A pro-choice referendum looked poised to win in the conservative state of Ohio this November. Now, Republican state legislators are accused of moving the goalposts.
Last summer, just like every summer for the past 22 years, Michael Curtin spent his days on the assorted baseball fields of central Ohio, acting as umpire for high school and college games.
Mr Curtin, retired after a 38-year career in journalism and another four in state politics, loves the game. But this summer, Mr Curtin's umpire equipment has been neglected, shoved somewhere in the basement of his Columbus home so he could focus on the rules of Ohio politics instead.
"I'm not doing one game," he said. "And I miss it. But this fight's too important to lose."
The fight in question is over Issue 1, a deceivingly dull and procedural-sounding referendum on the minimum threshold required to pass constitutional amendments.
The premise is simple: voters will decide on 8 August whether that threshold should remain at 50% plus one, or be raised to 60%.
But Ohio's vote has become a proxy war over abortion, one of the many state-wide battles that have broken out since the US Supreme Court rescinded the nationwide right to abortion last June.
That's because Issue 1 is not the only referendum looming. In November, Ohioans will vote on another constitutional amendment, one that would protect abortion access up until foetal viability, around 24 weeks of pregnancy.
The proponents of issue 1 claim that Tuesday's vote is simply to protect the state's constitution from outside influence.
But its opponents – a diverse coalition featuring political wonks like Mr Curtin, a retired Supreme Court judge and all of Ohio's past living governors – have called foul. They claim Issue 1 is a backhanded attempt to change the rules mid-game, raising the voter threshold just in time to thwart the abortion vote.
"Look, everybody knows what's going on here. Everybody knows," Mr Curtin said. "This was just bad faith."
Image source, Jake Olson/BBCImage caption, Issue 1 has been championed by Ohio's secretary of state Frank LaRose
Since Roe v Wade was overturned last June, the country's abortion fight has increasingly played out in state ballot initiatives. There have been six so far, each one a win for abortion rights.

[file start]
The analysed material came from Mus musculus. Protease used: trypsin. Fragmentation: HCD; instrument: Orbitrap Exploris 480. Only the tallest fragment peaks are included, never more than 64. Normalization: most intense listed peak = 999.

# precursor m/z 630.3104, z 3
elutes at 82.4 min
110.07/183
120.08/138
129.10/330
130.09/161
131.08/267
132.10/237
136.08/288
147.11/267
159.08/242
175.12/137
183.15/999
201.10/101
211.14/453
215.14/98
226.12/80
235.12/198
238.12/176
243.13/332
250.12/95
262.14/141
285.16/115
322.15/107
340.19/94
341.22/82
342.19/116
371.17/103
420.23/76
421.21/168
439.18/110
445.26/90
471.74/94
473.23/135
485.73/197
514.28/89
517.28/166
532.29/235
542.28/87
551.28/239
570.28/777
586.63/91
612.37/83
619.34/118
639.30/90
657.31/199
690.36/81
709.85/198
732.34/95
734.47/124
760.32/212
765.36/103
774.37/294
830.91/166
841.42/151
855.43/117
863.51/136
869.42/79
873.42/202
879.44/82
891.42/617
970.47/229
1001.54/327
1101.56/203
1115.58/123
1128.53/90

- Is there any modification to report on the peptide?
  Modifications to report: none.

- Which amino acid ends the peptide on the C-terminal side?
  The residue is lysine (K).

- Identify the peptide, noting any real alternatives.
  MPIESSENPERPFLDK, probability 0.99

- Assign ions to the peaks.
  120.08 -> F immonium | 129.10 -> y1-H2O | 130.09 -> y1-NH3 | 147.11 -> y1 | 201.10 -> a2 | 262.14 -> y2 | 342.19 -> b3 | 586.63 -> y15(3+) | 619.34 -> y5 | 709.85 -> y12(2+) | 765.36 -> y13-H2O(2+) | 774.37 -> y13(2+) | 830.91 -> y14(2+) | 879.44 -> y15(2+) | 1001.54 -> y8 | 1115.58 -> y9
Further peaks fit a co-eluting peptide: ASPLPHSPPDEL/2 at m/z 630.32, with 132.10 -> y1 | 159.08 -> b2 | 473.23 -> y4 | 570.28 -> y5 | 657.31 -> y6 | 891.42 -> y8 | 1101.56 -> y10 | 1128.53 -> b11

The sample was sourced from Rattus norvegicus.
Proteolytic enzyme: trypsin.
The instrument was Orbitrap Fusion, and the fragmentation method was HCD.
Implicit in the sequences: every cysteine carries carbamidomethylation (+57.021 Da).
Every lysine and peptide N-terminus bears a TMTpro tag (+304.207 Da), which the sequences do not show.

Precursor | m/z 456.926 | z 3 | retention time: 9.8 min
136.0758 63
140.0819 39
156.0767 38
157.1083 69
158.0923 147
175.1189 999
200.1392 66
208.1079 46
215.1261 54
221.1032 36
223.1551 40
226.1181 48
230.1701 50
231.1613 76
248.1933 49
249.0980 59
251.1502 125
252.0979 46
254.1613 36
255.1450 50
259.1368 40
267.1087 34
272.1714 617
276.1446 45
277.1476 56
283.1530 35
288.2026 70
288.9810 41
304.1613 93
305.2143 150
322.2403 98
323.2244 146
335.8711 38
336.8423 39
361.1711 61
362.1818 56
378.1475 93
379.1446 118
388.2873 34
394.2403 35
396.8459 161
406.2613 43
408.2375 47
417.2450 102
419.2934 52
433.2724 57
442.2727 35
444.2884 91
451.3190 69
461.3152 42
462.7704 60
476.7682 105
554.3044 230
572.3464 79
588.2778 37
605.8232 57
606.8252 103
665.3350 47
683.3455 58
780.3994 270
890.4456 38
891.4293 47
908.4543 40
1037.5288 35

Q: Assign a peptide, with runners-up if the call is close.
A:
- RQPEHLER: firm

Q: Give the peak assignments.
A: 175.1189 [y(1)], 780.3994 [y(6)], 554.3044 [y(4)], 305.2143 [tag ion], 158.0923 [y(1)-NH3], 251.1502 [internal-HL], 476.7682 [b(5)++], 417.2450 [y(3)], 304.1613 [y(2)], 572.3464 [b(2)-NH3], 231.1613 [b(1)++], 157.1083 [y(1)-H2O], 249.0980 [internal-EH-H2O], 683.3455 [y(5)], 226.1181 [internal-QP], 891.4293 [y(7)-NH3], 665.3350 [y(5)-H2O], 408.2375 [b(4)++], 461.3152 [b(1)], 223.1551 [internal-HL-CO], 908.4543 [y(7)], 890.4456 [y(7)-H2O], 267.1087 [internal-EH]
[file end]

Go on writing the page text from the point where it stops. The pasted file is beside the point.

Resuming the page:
If Ohio's vote is passed, it will be the most sweeping affirmation of reproductive rights in a state controlled by a firm Republican majority, said Mary Ziegler, a law professor at the University of California, Davis and a leading authority on the US abortion debate. "It will confirm that there's some sort of consensus around abortion rights, even in conservative states."
And according to recent surveys, if all Ohioans were to show up for the vote now, abortion would win. The constitutional amendment is supported by 58% of Ohioans, with 32% opposed, according to a July poll from USA Today and Suffolk University.
But if Issue 1 is passed first, and the threshold is raised to 60%, the abortion rights amendment may be finished.
"They [anti-abortion campaigners] very clearly looked at this and said: we cannot win if we don't change the rules," said Kellie Copeland, executive director of Pro-Choice Ohio.
Issue 1 has had the full-throated support of Ohio's chief election official, secretary of state Frank LaRose.
"To allow a bare majority of 50% plus one to change the very ground rules that the state operates on is just not good public policy," he told the BBC.
Image source, Jake Olson/BBCImage caption, Issue 1's opponents include all four of the state's living former governors
Mr LaRose, 44, is a veteran of the US Special Forces and now an enthusiastic envoy for the Republican Party, crisscrossing the state for more than 65 pro-Issue 1 events. He is charming, conservative and politically ambitious. In November – at the same time the abortion referendum is held – Mr LaRose will be on the ballot for the US Senate.